And yes, his new project requires superconducting coils. Park is always ready to start winding.

    See the full article here .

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  • richardmitnick 3:28 pm on August 23, 2014 Permalink | Reply
    Tags: , , Electrical Engineering, ,   

    From Princeton: “Laser device may end pin pricks, improve quality of life for diabetics” 

    Princeton University
    Princeton University

    August 20, 2014
    John Sullivan, Office of Engineering Communications

    Princeton University researchers have developed a way to use a laser to measure people’s blood sugar, and, with more work to shrink the laser system to a portable size, the technique could allow diabetics to check their condition without pricking themselves to draw blood.

    “We are working hard to turn engineering solutions into useful tools for people to use in their daily lives,” said Claire Gmachl, the Eugene Higgins Professor of Electrical Engineering and the project’s senior researcher. “With this work we hope to improve the lives of many diabetes sufferers who depend on frequent blood glucose monitoring.”

    In an article published June 23 in the journal Biomedical Optics Express, the researchers describe how they measured blood sugar by directing their specialized laser at a person’s palm. The laser passes through the skin cells, without causing damage, and is partially absorbed by the sugar molecules in the patient’s body. The researchers use the amount of absorption to measure the level of blood sugar.

    Sabbir Liakat, the paper’s lead author, said the team was pleasantly surprised at the accuracy of the method. Glucose monitors are required to produce a blood-sugar reading within 20 percent of the patient’s actual level; even an early version of the system met that standard. The current version is 84 percent accurate, Liakat said.

    “It works now but we are still trying to improve it,” said Liakat, a graduate student in electrical engineering.

    A new system developed by Princeton researchers uses a laser to allow diabetics to check their blood sugar without pricking their skin. Members of the research team included, from left, Sabbir Liakat, a graduate student in electrical engineering; Claire Gmachl, the Eugene Higgins Professor of Electrical Engineering; and Kevin Bors, who graduated in 2013 with a degree in electrical engineering. (Photos by Frank Wojciechowski for the Office of Engineering Communications)

    When the team first started, the laser was an experimental setup that filled up a moderate-sized workbench. It also needed an elaborate cooling system to work. Gmachl said the researchers have solved the cooling problem, so the laser works at room temperature. The next step is to shrink it.

    “This summer, we are working to get the system on a mobile platform to take it places such as clinics to get more measurements,” Liakat said. “We are looking for a larger dataset of measurements to work with.”

    The key to the system is the infrared laser’s frequency. What our eyes perceive as color is created by light’s frequency (the number of light waves that pass a point in a certain time). Red is the lowest frequency of light that humans normally can see, and infrared’s frequency is below that level. Current medical devices often use the “near-infrared,” which is just beyond what the eye can see. This frequency is not blocked by water, so it can be used in the body, which is largely made up of water. But it does interact with many acids and chemicals in the skin, so it makes it impractical to use for detecting blood sugar.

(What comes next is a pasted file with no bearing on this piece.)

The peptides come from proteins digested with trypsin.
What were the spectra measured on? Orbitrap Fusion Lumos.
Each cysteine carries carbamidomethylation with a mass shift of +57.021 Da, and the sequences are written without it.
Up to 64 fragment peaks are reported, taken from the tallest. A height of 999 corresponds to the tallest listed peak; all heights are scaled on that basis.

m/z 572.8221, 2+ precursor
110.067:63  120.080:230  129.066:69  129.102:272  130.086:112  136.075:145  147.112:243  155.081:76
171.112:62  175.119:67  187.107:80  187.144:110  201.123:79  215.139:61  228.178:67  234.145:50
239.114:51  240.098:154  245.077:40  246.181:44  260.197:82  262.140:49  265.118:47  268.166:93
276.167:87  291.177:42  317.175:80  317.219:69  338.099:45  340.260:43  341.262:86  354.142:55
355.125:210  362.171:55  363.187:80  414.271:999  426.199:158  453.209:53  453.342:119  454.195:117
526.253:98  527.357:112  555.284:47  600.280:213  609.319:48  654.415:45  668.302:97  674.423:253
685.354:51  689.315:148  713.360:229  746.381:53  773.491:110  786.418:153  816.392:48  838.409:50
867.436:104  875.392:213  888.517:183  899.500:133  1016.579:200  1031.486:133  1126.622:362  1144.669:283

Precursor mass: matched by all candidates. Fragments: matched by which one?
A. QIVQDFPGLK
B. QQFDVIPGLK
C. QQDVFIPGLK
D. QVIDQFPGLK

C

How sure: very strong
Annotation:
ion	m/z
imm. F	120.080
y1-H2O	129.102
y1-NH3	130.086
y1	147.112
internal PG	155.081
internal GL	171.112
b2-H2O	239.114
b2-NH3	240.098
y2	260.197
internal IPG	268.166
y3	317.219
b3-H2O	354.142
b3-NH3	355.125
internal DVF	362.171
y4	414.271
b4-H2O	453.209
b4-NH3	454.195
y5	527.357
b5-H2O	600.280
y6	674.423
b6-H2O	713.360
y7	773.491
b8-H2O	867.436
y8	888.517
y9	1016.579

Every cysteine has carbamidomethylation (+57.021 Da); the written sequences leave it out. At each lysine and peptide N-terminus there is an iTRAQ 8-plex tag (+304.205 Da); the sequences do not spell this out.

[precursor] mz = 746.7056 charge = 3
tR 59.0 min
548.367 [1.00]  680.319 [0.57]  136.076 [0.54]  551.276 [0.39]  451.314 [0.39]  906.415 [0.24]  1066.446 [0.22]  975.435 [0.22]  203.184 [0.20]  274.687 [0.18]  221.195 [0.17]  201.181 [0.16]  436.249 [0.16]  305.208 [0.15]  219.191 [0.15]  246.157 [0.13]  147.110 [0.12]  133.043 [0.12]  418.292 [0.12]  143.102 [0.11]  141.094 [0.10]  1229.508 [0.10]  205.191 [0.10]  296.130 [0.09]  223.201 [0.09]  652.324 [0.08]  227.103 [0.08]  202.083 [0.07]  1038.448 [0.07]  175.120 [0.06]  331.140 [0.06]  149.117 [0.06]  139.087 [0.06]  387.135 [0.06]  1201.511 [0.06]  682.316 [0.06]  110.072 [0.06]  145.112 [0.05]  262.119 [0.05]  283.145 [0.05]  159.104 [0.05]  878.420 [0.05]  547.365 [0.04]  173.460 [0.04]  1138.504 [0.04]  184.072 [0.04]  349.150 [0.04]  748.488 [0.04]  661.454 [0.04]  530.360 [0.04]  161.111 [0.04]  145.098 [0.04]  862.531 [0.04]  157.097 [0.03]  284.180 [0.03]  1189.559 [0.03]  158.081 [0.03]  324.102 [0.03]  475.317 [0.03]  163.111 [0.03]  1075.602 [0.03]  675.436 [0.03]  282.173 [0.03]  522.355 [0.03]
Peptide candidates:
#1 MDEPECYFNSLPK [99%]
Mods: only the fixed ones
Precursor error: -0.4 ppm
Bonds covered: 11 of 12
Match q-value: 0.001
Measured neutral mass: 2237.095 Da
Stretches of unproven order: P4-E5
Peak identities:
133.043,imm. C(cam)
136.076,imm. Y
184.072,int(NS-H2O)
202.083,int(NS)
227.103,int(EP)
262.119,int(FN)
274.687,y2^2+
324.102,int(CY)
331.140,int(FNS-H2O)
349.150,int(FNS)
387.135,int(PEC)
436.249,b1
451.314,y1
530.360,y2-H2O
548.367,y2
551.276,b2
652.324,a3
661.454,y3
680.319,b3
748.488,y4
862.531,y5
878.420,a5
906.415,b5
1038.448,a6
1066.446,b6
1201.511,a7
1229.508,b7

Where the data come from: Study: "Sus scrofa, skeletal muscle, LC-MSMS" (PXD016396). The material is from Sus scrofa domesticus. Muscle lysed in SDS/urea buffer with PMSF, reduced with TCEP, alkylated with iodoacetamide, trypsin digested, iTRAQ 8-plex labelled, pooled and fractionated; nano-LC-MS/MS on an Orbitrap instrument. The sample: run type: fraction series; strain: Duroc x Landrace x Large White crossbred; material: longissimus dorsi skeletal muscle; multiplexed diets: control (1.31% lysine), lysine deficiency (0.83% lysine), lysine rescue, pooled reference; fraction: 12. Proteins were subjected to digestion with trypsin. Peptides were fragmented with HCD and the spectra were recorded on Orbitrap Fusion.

Mid-infrared light, however, is not as much affected by these other chemicals, so it works well for blood sugar. But mid-infrared light is difficult to harness with standard lasers. It also requires relatively high power and stability to penetrate the skin and scatter off bodily fluid. (The target is not the blood but fluid called dermal interstitial fluid, which has a strong correlation with blood sugar.)

    The breakthrough came from the use of a new type of device that is particularly adept at producing mid-infrared frequencies — a quantum cascade laser.

    The new monitor uses a laser, instead of blood sample, to read blood sugar levels. The laser is directed at the person’s palm, passes through skin cells and is partially absorbed by sugar molecules, allowing researchers to calculate the level of blood sugar.

    In many lasers, the frequency of the beam depends on the material that makes up the laser — a helium-neon laser, for example, produces a certain frequency band of light. But in a quantum cascade laser, in which electrons pass through a “cascade” of semiconductor layers, the beam can be set to one of a number of different frequencies. The ability to specify the frequency allowed the researchers to produce a laser in the mid-infrared region. Recent improvements in quantum cascade lasers also provided for increased power and stability needed to penetrate the skin.

    To conduct their experiment, the researchers used the laser to measure the blood sugar of three healthy people before and after they each ate 20 jellybeans, which raise blood sugar levels. The researchers also checked the measurements with a finger-prick test. They conducted the measurements repeatedly over several weeks.

    The researchers said their results indicated that the laser measurements readings produced average errors somewhat larger than the standard blood sugar monitors, but remained within the clinical requirement for accuracy.

    “Because the quantum cascade laser can be designed to emit light across a very wide wavelength range, its usability is not just for glucose detection, but could conceivably be used for other medical sensing and monitoring applications,” Gmachl said.

    Besides Liakat and Gmachl, researchers included Kevin Bors, Class of 2013, Laura Xu, Class of 2015, and Callie Woods, Class of 2014, who worked on the project as undergraduate students majoring in electrical engineering; and Jessica Doyle, a teacher at Hunterdon Regional Central High School.

    Support for the research was provided in part by the Wendy and Eric Schmidt Foundation, the National Science Foundation, Daylight Solutions Inc., and Opto-Knowledge Systems. The research involving human subjects was conducted according to regulations set by the Princeton University Institutional Review Board.

    See the full article here.